Math? Maths? Mathesises? Mathelesalizes? Mathematisessizes?
July 11, 2009 8:21 PM Subscribe
When did "Maths" change to "Math" in American English? Or is it the other way around?
posted by fishmasta to Writing & Language (39 answers total) 11 users marked this as a favorite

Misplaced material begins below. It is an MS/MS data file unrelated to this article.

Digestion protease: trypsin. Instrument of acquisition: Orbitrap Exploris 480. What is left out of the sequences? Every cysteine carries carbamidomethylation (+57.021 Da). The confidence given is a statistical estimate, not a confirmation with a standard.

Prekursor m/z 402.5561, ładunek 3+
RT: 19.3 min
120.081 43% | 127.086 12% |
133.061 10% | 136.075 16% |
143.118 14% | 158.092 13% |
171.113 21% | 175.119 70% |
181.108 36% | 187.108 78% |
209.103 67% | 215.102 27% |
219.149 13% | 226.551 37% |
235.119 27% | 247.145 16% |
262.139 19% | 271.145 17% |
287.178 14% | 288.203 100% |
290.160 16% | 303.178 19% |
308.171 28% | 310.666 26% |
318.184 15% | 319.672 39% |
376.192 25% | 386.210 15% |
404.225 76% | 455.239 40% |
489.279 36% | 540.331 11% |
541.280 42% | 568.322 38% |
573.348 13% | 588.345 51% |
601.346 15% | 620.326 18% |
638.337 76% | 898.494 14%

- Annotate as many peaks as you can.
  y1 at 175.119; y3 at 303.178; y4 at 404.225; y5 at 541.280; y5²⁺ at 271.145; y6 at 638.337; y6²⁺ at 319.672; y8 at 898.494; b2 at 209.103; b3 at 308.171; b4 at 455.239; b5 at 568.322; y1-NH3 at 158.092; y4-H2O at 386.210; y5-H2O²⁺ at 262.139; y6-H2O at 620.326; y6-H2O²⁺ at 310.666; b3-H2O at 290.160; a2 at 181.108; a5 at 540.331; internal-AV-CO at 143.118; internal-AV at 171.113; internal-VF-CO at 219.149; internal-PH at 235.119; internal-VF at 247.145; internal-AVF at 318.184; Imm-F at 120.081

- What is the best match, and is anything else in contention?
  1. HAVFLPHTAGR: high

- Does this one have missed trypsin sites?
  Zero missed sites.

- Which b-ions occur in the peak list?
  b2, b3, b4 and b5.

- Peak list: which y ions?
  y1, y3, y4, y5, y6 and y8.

I'm curious to know more about the origin of the math/maths break in the English language. Growing up in the United States, the shortening of mathematics to "math" has always sounded correct to me. But I know in the UK that "maths" tends to be more common. What I'm wondering is how/when/why this shift happened? Is it based on the long form spelling of "mathematics"? Is it based on the sound when pronounced (and is a teacher of other subjects with the "s" sound treated in a similar manner (e.g. a Sciences teacher rather than a Science teacher))? Or is it just one of those weird differences with no explanation other than that is how it's always been done? Any background you can provide is appreciated. Information on how other slight changes between our English forms happened is also welcome. Not as interested in total word differences (lorry/truck, lift/elevator, etc.) so much as the same word with slight variance.